- Oops!Something went wrong.Please try again later.
Anna Cockrell was nervous.
On Saturday, Cockrell lined up for the first heat in the women’s 400-meter hurdles at Olympic Stadium. A top-three finish would ensure advancement to the semifinals.
“It was a lot of, ‘Oh, my goodness. Oh, my goodness. Oh, my goodness,’” Cockrell said. “And then just trying to focus on what I need to execute for the race.”
Cockrell settled in and finished third in 55.37 seconds to advance to Sunday’s semifinals.
“I’m glad I got to experience this, feel what this is,” she said, “and I’m ready for the semis. I’m ready to really run.”
Cockrell, 23, is a member of a U.S. women’s 400-meter hurdles contingent that includes world-record holder Sydney McLaughlin and former record-holder Dalilah Muhammad, both of whom won their heats.
Cockrell, a North Carolina native, attended USC and won NCAA titles in the 100- and 400-meter hurdles in June. At the U.S. Olympic Trials, she qualified in the 400.
In the Olympic village, Cockrell said she has enjoyed spending time with other USC current and former USC athletes. Michael Norman, Rai Benjamin, Kendall Ellis and Isaiah Jewett are among those who made the U.S. or other countries’ Olympic teams. Muhammad also competed for USC.
“It’s been super helpful,” she said, “These are people I’m around all the time…. It’s nice to not have the pressure of competing as well as the pressure of not knowing anyone…. It’s comforting to have the group here.”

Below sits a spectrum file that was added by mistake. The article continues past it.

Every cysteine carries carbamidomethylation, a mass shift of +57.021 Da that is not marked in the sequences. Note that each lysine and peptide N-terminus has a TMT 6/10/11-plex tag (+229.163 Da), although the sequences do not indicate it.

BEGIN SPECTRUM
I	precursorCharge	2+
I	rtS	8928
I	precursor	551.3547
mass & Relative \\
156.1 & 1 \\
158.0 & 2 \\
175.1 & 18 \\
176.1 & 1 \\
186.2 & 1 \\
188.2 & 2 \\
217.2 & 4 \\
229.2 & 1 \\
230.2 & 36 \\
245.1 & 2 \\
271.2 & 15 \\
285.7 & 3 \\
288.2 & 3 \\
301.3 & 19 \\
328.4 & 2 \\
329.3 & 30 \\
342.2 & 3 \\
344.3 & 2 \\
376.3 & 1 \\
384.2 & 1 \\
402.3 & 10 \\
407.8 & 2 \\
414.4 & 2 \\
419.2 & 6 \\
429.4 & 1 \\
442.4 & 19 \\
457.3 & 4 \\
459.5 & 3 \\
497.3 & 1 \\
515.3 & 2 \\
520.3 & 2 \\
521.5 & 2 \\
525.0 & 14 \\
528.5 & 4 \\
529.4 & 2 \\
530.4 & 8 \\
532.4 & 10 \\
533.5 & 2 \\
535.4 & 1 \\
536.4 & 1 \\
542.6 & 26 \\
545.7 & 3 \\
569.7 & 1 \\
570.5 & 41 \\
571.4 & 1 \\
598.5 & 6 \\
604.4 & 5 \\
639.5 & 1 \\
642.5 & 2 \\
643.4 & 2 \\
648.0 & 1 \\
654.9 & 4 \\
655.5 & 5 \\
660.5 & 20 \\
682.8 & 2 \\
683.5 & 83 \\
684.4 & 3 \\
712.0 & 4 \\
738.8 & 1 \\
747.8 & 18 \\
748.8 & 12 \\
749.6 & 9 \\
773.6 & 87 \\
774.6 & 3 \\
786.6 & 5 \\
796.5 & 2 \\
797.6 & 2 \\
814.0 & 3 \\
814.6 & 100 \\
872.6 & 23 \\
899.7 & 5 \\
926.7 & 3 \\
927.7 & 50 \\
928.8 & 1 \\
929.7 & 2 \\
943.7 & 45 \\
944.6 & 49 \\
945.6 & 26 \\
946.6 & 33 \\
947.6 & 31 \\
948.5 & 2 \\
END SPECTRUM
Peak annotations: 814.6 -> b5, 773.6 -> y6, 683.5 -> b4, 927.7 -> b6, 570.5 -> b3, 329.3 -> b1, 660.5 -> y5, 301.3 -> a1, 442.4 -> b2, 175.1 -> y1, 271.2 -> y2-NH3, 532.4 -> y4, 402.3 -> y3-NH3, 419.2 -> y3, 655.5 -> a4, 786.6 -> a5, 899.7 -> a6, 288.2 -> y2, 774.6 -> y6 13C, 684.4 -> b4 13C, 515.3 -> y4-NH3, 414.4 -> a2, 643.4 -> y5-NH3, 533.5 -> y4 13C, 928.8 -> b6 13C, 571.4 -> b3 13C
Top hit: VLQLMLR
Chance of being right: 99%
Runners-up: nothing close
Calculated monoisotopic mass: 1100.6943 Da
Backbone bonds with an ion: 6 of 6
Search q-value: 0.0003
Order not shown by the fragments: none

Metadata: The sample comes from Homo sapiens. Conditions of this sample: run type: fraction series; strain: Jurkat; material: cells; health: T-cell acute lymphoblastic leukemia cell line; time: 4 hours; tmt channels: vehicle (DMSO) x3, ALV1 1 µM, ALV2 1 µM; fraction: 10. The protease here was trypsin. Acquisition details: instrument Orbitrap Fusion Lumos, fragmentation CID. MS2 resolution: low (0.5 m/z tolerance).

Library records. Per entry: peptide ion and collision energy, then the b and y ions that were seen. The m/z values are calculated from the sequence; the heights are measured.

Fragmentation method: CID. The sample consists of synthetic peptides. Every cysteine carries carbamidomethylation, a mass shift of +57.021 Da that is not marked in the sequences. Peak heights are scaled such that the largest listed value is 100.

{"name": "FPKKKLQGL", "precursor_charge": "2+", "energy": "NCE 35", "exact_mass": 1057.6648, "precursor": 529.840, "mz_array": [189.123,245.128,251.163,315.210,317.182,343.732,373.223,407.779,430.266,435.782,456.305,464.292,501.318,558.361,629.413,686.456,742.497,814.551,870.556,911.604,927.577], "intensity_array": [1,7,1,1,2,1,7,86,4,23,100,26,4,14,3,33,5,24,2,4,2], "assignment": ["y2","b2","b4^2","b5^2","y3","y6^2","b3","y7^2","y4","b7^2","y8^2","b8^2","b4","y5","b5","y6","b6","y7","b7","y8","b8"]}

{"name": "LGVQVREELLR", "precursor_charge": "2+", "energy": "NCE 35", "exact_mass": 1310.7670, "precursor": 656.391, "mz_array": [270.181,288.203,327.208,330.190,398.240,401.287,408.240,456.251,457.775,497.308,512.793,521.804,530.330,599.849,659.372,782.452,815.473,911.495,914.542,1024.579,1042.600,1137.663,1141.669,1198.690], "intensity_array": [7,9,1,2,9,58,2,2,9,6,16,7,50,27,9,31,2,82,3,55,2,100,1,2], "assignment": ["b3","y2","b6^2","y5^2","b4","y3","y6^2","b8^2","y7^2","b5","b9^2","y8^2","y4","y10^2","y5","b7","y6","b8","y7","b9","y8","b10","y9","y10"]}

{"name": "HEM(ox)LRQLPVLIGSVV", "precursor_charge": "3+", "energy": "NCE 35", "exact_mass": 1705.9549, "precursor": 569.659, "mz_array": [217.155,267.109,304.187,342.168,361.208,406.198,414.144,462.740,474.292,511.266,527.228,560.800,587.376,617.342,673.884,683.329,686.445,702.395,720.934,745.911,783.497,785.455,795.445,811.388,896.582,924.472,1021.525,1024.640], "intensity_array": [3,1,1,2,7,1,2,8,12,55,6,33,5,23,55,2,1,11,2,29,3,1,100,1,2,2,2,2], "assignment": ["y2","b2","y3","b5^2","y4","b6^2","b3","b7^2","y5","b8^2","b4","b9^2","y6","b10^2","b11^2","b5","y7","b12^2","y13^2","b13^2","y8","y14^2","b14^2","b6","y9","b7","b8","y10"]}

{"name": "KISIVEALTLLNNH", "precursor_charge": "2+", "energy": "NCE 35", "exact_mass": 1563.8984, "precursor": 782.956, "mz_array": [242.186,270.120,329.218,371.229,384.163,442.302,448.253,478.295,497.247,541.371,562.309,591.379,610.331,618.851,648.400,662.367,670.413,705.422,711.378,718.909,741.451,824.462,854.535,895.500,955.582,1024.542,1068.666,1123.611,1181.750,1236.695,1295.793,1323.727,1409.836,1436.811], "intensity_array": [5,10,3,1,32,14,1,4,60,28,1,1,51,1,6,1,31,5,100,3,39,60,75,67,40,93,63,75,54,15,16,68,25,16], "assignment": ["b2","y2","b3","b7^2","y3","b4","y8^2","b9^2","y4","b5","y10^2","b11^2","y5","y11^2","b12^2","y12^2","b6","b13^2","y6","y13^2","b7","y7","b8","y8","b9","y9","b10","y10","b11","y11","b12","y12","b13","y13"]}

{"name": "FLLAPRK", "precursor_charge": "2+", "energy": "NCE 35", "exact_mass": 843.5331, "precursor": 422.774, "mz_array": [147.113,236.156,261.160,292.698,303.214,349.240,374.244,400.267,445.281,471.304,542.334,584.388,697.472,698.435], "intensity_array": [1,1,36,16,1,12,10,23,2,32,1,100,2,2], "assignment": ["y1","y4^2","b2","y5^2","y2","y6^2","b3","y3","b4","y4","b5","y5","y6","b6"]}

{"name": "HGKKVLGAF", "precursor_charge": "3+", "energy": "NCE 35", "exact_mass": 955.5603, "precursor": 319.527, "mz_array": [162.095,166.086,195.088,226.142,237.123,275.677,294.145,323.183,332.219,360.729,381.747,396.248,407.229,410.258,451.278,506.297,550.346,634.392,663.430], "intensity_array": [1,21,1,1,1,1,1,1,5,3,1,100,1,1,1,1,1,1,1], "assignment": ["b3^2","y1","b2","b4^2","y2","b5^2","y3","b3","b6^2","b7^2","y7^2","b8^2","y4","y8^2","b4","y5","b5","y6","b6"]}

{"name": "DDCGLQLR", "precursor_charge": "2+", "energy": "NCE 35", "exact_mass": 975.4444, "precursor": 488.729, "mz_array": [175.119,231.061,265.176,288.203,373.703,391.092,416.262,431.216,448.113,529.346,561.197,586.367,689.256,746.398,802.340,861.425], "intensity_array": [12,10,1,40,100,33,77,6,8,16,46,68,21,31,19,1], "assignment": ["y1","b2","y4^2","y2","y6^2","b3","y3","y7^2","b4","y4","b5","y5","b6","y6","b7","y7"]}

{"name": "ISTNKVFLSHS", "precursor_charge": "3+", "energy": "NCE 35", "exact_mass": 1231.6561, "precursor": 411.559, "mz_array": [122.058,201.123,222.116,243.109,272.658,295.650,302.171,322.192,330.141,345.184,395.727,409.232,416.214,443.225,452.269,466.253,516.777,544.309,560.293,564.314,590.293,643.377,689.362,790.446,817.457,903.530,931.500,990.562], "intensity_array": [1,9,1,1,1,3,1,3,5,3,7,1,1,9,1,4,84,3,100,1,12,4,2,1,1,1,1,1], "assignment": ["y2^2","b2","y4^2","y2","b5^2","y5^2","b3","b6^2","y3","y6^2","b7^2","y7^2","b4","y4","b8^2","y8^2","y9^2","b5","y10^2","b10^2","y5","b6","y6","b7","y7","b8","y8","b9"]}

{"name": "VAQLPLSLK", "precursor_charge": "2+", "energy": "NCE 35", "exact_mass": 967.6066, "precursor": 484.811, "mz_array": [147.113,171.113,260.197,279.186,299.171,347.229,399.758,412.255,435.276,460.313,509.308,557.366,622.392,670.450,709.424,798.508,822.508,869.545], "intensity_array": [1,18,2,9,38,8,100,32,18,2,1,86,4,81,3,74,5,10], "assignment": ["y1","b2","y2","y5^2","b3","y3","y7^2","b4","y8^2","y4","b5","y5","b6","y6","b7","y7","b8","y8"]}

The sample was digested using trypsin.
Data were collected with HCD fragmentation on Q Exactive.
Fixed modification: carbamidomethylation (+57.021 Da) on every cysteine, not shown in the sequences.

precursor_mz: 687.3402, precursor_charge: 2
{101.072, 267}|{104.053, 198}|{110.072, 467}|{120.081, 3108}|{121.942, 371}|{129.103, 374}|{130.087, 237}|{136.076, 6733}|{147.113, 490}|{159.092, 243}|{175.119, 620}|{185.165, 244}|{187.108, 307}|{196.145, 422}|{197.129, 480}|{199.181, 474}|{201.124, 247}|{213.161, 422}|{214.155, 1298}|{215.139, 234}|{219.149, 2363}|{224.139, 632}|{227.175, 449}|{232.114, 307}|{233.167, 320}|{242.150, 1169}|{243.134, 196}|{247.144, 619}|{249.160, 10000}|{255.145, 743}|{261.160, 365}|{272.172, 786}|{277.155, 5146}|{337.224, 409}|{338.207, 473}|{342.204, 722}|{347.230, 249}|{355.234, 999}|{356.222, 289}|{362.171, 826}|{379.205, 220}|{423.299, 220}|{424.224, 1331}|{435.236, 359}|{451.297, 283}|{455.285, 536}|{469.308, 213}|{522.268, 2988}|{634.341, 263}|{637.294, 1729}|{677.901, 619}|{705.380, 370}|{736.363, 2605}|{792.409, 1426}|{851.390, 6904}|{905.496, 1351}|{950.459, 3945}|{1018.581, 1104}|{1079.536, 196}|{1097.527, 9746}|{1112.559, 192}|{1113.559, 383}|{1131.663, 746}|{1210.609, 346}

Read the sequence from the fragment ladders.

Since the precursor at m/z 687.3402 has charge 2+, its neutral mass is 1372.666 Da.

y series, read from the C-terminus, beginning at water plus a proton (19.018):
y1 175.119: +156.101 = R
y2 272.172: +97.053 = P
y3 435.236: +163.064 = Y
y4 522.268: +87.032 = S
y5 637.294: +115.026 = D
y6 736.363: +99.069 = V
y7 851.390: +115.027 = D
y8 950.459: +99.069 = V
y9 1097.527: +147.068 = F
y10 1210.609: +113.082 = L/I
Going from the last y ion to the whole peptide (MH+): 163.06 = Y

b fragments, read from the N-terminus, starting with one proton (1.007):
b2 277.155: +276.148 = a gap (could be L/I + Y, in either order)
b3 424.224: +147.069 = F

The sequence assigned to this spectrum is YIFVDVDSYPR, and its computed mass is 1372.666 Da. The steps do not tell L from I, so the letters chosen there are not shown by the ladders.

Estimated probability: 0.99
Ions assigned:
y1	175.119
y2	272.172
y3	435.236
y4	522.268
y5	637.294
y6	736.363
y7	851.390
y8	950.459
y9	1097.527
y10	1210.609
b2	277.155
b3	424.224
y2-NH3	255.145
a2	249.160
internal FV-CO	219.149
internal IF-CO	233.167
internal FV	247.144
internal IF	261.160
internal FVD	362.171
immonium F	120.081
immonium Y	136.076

Jewett, who qualified Saturday for the men’s 800 meters semifinal, agreed.
“Being treated as an equal with these high, elite runners, it makes you less scared and it makes you more confident,” he said, adding, “You’ve got people behind your back that are really good that say, ‘Hey, you’ve got this. And that means the world to me.”
During these Games, many athletes have spoken openly to raise awareness about mental health. During her time at USC, Cockrell dealt with mental health issues, and she has publicly discussed the impact to help others.
“It’s always mixed emotions talking about it because it is very deeply personal,” she said. “And whenever I talk about it, I get a lot of response. And that can be gratifying and difficult because, on one hand, it’s nice to know that people have taken comfort in me sharing my experiences.
“But it’s also a little bit disheartening to know that so many people are also struggling…. But the response has been overwhelmingly positive. I’m just grateful that people want to listen.”
This story originally appeared in Los Angeles Times.